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Iranian President, In Tajik Capital, Warns Of Mideast 'Storm'

Presidents Rakhmonov (left) and Ahmadinejad (center) in Dushanbe on July 25 (RFE/RL) July 25, 2006 -- Iranian President Mahmud Ahmadinejad has arrived in Dushanbe and begun talks with Tajik President Imomali Rakhmonov on bilateral relations and other issues, RFE/RL's Tajik Service reports, but the Iranian leader's comments on developments in the Middle East appeared to overshadow his Central Asian agenda.

Ahmadinejad used a brief media appearance on his arrival to describe the situation in the Middle East as a "storm," warning that destruction could follow.

"To attack another country in this way will not solve anything, instead it will make the problems more complicated," Ahmadinejad said, according to RFE/RL's Tajik Service. "Those who think that by oppressing a nation they can create a foothold for themselves are making a big mistake. There is an expression in Persian: He who raises the wind will get a hurricane. And this hurricane is just round the corner in the Middle East, and it will be harsh and destructive for the enemies of humanity."

President Rakhmonov, whose country of more than 6 million is more than 80 percent Muslim, called for an immediate end to the current fighting in the Middle East.

"In our opinion, as a member of the Organization of Islamic Conference and the larger community of Muslims of the world, the destructive armed operations in Lebanon must be stopped as soon as possible and the ensuing problems should be resolved through a political route, taking into consideration the territorial integrity and independence of Lebanon and the prospect of peace and stability in the Middle East," Rakhmonov said.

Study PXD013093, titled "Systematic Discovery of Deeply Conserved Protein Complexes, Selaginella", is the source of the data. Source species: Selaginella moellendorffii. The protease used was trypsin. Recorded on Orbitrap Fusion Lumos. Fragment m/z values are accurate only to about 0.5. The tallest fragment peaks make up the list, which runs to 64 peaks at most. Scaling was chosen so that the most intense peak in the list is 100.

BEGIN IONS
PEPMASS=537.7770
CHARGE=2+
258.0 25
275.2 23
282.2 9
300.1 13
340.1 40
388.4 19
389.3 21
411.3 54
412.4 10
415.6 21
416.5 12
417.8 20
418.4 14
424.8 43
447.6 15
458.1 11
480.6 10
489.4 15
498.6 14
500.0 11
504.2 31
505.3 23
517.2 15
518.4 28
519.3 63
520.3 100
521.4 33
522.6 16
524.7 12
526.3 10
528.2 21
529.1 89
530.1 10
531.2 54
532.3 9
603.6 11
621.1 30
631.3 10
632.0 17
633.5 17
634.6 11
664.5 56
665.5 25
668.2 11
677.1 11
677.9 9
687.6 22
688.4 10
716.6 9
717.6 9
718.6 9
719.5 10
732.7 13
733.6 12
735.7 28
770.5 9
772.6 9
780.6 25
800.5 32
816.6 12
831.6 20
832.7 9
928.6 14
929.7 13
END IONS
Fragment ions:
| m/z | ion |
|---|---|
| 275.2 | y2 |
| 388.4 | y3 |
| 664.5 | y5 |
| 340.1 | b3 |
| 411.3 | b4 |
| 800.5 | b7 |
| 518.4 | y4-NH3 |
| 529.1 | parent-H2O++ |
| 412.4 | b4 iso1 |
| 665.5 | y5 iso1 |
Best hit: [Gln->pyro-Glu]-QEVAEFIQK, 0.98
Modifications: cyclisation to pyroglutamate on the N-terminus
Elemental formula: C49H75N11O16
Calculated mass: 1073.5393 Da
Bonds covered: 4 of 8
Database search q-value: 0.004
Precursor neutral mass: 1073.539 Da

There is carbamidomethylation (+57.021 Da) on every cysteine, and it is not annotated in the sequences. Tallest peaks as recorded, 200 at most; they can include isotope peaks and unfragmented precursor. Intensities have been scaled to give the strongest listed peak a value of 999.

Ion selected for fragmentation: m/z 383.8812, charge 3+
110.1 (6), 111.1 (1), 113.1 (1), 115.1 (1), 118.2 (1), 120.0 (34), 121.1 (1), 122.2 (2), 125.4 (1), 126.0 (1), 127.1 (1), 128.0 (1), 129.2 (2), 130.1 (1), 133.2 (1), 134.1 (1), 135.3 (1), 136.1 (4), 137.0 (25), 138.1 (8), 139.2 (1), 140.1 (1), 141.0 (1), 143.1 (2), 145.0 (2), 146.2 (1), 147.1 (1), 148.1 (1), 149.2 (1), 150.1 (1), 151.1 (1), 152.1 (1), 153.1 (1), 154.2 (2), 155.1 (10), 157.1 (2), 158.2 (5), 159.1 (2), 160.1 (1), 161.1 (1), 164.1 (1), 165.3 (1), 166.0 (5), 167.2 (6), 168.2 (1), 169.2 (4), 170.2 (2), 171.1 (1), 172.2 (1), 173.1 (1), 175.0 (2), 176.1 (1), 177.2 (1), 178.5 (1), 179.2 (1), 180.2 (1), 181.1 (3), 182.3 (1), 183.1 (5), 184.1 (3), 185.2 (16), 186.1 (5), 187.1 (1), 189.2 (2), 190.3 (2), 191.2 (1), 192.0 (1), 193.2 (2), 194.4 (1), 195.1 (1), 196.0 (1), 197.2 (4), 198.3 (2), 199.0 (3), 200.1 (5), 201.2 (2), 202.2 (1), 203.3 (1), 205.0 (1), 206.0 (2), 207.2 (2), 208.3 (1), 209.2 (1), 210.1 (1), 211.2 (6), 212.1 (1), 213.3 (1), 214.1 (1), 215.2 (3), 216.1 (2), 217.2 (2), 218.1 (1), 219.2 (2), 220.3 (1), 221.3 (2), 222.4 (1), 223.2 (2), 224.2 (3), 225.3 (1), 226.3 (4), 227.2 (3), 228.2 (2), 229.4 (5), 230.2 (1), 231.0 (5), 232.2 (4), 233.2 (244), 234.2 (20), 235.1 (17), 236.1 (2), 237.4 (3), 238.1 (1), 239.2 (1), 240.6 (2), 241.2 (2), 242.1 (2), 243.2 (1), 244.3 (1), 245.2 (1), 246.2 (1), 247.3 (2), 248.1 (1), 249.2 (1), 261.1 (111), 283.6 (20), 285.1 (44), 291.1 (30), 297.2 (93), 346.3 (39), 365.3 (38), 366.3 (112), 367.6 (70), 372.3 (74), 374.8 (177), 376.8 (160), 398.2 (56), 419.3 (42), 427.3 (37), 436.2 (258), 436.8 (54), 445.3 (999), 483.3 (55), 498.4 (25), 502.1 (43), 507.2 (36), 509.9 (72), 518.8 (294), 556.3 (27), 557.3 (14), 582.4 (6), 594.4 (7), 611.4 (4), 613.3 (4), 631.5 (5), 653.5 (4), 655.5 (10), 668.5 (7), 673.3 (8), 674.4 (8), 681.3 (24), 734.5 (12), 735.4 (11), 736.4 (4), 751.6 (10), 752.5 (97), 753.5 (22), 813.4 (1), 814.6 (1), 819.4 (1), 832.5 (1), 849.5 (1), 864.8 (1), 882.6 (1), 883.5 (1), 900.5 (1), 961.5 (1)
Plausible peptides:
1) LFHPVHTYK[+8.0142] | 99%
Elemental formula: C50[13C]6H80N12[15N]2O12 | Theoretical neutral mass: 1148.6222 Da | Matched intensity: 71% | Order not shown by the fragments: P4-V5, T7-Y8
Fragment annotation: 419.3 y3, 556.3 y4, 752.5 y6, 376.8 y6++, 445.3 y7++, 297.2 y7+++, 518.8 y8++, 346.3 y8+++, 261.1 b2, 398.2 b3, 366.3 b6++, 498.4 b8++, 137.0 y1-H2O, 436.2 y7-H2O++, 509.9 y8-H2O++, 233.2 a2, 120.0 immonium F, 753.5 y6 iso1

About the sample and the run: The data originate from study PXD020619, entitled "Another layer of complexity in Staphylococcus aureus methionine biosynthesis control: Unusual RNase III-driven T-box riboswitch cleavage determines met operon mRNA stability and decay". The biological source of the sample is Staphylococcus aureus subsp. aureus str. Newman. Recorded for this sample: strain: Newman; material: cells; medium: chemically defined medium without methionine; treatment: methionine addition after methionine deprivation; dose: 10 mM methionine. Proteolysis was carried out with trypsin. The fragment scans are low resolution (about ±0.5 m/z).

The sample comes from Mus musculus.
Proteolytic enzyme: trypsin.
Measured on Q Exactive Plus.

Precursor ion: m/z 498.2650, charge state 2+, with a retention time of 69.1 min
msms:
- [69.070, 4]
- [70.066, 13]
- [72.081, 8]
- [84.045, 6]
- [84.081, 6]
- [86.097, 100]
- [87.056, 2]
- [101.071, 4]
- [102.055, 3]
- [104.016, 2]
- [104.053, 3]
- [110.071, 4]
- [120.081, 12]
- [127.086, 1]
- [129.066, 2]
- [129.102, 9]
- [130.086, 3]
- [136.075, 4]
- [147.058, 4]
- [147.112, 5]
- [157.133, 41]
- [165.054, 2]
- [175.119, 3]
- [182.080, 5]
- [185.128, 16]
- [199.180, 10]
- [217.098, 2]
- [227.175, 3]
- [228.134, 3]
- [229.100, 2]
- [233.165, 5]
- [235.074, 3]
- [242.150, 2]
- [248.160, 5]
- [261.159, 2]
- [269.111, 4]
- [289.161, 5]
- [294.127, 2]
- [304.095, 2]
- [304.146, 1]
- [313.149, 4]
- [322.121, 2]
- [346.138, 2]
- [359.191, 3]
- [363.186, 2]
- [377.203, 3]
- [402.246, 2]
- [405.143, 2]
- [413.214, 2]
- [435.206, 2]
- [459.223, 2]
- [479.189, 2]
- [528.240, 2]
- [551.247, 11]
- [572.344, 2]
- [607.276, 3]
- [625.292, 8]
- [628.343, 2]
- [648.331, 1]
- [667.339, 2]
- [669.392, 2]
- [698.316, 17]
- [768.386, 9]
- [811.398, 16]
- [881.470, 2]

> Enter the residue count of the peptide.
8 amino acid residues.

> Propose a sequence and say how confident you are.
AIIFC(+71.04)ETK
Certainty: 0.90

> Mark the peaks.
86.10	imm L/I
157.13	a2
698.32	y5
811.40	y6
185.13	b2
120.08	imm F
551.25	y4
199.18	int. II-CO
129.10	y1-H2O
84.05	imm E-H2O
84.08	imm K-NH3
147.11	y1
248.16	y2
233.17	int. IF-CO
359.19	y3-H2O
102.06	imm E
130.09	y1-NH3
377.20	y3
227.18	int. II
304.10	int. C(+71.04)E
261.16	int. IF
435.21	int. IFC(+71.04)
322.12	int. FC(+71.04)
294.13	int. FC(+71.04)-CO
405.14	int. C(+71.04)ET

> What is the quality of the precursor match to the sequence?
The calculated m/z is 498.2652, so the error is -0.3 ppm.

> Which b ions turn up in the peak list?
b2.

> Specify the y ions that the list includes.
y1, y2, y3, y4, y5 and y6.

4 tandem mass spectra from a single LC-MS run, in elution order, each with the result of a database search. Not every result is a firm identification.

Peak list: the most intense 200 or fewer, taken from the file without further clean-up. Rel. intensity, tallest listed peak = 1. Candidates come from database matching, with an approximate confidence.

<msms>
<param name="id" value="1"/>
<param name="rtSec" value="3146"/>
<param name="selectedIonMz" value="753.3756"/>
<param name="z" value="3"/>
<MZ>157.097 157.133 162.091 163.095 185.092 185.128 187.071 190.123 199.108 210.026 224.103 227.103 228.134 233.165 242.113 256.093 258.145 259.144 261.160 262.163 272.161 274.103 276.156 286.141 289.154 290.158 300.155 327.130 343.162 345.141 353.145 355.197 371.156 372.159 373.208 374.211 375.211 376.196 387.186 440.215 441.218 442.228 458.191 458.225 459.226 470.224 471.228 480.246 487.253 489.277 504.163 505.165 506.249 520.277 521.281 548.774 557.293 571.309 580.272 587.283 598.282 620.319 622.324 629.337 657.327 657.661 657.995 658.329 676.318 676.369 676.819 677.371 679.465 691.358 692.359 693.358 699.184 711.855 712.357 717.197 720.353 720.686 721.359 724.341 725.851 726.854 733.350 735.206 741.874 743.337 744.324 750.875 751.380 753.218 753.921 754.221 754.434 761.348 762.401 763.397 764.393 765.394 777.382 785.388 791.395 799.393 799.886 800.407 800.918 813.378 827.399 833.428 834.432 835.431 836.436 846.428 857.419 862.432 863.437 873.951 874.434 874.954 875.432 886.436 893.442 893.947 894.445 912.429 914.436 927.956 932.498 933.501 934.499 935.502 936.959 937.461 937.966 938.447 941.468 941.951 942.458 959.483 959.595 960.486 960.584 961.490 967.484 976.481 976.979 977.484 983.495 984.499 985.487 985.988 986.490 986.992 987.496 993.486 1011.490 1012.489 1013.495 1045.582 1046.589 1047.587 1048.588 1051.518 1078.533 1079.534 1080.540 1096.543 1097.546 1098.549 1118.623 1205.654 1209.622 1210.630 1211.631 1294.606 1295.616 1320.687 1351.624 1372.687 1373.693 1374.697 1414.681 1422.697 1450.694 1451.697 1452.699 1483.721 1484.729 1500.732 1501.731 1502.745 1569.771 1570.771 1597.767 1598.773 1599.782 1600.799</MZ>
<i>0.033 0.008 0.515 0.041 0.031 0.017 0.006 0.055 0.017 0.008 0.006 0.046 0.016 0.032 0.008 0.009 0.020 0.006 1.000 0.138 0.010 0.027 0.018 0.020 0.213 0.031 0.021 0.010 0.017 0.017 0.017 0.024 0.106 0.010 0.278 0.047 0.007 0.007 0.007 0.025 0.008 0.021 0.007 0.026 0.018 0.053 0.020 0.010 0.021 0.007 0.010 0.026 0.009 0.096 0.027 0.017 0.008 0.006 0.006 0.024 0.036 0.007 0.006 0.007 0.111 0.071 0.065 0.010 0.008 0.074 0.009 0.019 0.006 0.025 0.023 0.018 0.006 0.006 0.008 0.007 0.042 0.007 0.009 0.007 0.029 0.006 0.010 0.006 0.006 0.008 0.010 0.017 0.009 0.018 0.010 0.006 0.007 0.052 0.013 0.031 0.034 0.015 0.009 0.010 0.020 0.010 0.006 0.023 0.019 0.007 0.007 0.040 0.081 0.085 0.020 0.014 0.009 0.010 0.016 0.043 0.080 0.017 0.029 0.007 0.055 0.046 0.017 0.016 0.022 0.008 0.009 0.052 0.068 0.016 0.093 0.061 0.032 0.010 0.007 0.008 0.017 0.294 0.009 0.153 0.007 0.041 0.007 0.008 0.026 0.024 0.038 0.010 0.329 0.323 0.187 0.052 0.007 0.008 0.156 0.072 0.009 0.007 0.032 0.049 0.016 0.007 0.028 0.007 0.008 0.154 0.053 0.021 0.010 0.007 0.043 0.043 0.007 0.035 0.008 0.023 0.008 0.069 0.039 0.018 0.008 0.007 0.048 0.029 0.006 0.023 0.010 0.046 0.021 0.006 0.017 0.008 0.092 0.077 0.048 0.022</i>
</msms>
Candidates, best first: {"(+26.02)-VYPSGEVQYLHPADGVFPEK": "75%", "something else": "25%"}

Ahmadinejad and Rakhmonov signed a joint statement condemning Israel's "use of force against Palestine and Lebanon." The two leaders also urged alll sides to resolve disputes through dialog.

Central Asian Business

Ahmadinejad's decision to follow through on his two-country Central Asian tour amid the continuing Lebanese-Israeli crisis has been regarded by some as a sign of the increasing importance he attaches to relations with Central Asia.

Rakhmonov and Ahmadinejad reportedly agreed to launch a joint Persian-language television station. Officials suggested that Afghan President Hamid Karzai, who is scheduled to arrive in Dushanbe for a trilateral meeting on July 26, would offer his support of the project ahead of a final agreement.

The talks in Dushanbe follow Ahmadinejad's two-day visit to Turkmenistan for talks with Turkmen President Saparmurat Niyazov, and are widely regarded as part of a broader Iranian effort to increase its influence in Central Asia. Tehran recently suggested it wanted to become a full member of the revived Shanghai Cooperation Organization (SCO), where it currently has observer status.